Oh, boy, I stepped in it by mentioning vaccines the other day. The email has been overflowing with people offering a lot of sound background like this from reader Lois:
I’m afraid I must disagree with your wonderful children on the autism/vaccine issue. Dr Andrew Wakefield is the doctor whose autism-vaccine link study has been discredited. They say he faked the evidence and he lost his medical license. There has been a huge attempt to discredit him and his study which you can see if you do a search for his name. But if you look between the lines you will find vaccine manufacturers are quietly awarding families large settlements because they admit their vaccine did cause the child’s autism. You can read about it here: LINK
Dr Wakefield has filed a lawsuit for defamation of character in Austin TX. You can read about it here: LINK
Since Dr Wakefield’s study was published in the British Medical Journal (which they retracted) and the BMJ receives funding from pharmaceuticals I think it is worth at least listening to what Dr Wakefield has to say.
And reader Gary adds:
Whoa, not so fast, George.
I remember reading an article that showed that measles was declining into insignificance at the time the vaccine was introduced. Once introduced, there was an increase in the incidence of measles!
I’m sure the article is still out there somewhere. The data surely is.
I would remind everyone, including your kids, that the proper conclusion is to never hastily come to a conclusion
And reader Teresita in the Philippines has a personal reason to be skeptical:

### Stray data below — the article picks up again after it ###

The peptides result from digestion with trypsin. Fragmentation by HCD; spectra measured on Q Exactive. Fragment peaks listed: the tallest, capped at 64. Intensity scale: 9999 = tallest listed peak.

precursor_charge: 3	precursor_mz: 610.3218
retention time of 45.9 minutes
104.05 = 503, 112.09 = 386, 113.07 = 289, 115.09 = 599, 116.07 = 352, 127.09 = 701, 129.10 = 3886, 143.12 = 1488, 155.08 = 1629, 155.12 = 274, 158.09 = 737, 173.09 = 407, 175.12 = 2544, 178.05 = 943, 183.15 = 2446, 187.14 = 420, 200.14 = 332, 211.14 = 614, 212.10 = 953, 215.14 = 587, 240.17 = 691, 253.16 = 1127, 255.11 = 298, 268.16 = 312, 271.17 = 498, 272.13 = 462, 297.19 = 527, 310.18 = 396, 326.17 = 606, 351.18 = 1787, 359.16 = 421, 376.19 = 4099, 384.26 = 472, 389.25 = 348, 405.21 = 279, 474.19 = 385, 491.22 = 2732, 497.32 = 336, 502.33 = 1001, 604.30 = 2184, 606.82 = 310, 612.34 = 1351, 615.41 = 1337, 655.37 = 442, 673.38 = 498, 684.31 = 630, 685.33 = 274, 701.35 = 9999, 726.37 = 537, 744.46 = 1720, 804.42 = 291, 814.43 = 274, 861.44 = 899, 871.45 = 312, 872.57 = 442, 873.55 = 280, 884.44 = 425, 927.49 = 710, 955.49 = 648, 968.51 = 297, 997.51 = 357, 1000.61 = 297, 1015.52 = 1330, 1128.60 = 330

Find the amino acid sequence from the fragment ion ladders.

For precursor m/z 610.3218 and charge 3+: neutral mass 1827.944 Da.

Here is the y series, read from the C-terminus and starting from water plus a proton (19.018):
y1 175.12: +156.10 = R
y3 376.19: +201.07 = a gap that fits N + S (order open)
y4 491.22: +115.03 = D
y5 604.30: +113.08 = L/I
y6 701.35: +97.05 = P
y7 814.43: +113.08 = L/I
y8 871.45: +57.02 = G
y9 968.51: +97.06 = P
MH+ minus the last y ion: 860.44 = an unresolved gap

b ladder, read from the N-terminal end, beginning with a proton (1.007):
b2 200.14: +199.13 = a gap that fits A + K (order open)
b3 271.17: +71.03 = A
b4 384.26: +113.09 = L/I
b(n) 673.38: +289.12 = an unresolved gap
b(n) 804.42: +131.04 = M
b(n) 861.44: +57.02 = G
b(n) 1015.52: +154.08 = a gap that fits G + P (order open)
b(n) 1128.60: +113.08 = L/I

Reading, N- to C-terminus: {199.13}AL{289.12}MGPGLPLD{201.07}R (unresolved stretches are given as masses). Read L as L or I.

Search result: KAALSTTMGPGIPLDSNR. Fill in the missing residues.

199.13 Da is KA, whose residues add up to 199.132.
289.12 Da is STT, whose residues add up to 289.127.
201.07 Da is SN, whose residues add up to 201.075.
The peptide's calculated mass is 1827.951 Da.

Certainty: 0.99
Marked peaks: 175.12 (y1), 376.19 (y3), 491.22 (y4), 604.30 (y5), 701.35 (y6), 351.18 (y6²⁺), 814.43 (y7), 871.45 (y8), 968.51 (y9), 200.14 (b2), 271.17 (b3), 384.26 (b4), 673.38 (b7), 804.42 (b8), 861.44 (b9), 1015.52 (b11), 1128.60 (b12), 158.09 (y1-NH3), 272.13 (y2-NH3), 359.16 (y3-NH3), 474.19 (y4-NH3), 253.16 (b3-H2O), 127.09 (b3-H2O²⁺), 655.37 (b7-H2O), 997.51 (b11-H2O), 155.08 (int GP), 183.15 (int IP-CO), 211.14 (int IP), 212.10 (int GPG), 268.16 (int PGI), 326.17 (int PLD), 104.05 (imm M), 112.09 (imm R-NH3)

When I was in grade school in the 1950’s,
our whole school was vaccinated for polio.
Guess what? My classmate got polio soon
after. She had been absent for a long while
and one day comes to school with braces
on her leg. I stand up and tell the teacher,
how can she get polio if she got vaccinated?
Sit down! was the only response I ever got.
I never had my child vaccinated because even
See also #8 on the list. Is that for real?
By the way, to find that referenced CDC page, you will need to tear apart the underlying URL because Googling it returns a 404 error. But, seeing as I’m seriously interested, I was able to track it back through the web archive pages to here and on this page the CDC says (in part):
- SV40 is a virus found in some species of monkey.
- SV40 was discovered in 1960. Soon afterward, the virus was found in polio vaccine.
- More than 98 million Americans received one or more doses of polio vaccine from 1955 to 1963 when a proportion of vaccine was contaminated with SV40; it has been estimated that 10–30 million Americans could have received an SV40 contaminated dose of vaccine.
- SV40 virus has been found in certain types of cancer in humans, but it has not been determined that SV40 causes these cancers.
- The majority of scientific evidence suggests that SV40-contaminated vaccine did not cause cancer; however, some research results are conflicting and more studies are needed.
- Polio vaccines being used today do not contain SV40. All of the current evidence indicates that polio vaccines have been free of SV40 since 1963.
A 2007 PubMed.gov reference is here and seems to minimize SV40 risk, but then again, with more than 98-million people injected, what would you expect officialdom to list?
And reader Nancy chimed in with: